As the result of a preliminary study of the value of sodium amytal as an anesthetic in general surgery, I am of the opinion that its best field of usefulness is as a basal anesthetic administered intravenously. In this regard I am quite in accord with the views of Holman and Palmer1 and others, and I now prefer to use comparatively small doses of the drug, supplementing it with some form of inhalation anesthetic, either nitrous oxide and oxygen or ether, preferably the former.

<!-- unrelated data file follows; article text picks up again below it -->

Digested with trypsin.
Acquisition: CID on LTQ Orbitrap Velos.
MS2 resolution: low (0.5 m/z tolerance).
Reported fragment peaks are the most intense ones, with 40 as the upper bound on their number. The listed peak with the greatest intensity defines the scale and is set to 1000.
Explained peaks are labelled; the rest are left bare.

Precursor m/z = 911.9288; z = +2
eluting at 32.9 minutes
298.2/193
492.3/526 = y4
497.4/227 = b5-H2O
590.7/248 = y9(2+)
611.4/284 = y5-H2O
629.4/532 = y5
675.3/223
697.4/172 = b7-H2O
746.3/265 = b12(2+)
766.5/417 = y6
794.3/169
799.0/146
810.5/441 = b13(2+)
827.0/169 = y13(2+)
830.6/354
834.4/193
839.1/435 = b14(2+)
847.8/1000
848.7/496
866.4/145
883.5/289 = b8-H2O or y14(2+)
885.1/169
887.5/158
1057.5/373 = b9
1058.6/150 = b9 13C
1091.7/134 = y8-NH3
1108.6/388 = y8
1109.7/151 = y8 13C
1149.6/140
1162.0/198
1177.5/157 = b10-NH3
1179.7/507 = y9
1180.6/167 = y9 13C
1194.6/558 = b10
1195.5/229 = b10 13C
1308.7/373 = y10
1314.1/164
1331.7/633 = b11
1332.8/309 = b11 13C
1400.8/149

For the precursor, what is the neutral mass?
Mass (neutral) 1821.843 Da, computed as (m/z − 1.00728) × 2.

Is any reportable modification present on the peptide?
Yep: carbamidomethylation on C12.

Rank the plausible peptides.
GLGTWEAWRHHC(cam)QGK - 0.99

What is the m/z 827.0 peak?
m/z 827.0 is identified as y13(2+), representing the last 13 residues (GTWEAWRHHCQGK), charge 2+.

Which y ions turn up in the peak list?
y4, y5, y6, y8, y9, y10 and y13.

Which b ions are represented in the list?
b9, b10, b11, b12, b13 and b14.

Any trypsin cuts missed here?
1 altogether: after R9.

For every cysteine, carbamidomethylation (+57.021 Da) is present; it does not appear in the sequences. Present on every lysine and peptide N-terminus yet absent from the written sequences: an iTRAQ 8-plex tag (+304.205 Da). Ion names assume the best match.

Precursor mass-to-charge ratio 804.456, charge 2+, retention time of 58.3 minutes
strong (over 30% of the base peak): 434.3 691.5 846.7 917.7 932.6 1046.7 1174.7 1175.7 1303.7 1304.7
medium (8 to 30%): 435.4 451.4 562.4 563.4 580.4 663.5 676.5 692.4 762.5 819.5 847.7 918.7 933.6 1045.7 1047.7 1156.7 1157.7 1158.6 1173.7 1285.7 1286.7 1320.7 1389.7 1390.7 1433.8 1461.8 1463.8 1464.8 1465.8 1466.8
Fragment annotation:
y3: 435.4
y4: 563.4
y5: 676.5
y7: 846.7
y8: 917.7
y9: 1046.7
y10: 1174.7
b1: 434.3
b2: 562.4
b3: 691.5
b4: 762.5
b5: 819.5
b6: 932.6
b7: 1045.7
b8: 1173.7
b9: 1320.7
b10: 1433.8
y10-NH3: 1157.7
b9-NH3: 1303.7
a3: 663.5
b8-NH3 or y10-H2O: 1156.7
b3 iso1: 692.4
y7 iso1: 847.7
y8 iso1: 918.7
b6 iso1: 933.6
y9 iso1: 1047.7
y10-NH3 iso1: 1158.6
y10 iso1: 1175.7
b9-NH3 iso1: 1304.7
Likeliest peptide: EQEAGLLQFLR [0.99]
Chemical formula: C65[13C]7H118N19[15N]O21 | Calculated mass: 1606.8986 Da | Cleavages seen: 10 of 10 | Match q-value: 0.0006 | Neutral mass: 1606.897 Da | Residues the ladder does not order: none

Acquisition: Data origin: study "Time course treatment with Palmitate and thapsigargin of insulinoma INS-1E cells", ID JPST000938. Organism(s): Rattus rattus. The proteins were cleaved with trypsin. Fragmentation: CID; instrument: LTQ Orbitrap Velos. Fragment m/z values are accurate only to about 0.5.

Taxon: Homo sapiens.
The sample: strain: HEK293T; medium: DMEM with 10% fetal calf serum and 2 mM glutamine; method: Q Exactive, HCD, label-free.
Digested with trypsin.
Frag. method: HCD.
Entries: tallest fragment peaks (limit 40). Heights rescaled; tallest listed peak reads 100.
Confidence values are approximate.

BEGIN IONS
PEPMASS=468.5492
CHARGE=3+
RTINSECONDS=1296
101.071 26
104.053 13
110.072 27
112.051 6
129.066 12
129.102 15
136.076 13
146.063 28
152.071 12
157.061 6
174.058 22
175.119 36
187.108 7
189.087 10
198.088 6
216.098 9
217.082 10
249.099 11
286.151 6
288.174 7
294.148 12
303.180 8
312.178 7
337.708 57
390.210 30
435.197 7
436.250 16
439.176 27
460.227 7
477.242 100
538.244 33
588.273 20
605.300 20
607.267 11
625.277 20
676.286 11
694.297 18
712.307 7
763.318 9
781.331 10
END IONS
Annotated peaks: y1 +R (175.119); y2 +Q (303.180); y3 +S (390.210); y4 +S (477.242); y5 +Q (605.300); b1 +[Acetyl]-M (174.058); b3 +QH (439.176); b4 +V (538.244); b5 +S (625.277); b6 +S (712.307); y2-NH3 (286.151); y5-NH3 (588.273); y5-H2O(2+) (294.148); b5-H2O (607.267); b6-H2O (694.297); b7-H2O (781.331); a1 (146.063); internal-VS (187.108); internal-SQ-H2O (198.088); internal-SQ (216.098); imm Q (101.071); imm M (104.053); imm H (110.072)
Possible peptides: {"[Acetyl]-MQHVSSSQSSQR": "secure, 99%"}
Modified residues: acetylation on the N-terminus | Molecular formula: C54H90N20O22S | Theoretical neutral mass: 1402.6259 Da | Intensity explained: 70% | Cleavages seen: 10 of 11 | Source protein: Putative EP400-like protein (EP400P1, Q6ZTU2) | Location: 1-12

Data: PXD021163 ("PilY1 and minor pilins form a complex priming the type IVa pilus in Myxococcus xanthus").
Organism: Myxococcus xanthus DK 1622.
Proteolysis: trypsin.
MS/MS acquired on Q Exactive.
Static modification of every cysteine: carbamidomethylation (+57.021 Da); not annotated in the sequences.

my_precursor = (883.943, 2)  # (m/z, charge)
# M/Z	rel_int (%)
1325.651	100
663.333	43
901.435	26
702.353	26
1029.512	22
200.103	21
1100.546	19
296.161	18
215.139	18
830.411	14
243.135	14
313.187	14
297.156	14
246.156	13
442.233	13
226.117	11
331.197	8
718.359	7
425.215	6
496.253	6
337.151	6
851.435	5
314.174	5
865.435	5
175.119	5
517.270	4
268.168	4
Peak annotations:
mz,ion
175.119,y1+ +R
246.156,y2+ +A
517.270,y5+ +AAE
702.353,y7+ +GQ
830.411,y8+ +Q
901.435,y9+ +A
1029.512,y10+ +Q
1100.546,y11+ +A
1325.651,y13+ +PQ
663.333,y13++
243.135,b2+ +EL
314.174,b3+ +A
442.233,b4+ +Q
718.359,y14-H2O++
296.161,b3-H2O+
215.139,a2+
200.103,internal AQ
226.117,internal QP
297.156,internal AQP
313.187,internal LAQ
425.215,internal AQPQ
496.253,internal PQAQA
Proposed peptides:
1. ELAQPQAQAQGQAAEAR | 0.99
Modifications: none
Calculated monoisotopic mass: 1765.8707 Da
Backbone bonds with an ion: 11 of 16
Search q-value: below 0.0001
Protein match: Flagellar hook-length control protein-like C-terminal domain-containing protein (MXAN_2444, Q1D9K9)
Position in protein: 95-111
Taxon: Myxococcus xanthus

My experience with sodium amytal by mouth has been comparatively small, and no accurate comparison of the cases in which it was so given could be made with the present series. It has been my observation, however, that the results have been considerably less satisfactory and the effect less certain with such a method of administration. The intravenous route enables one to gage accurately the
RANSOM HK. INTRAVENOUS SODIUM AMYTAL AS AN ADJUNCT IN ANESTHESIA. Arch Surg. 1932;24(6):1044–1051. doi:10.1001/archsurg.1932.01160180154008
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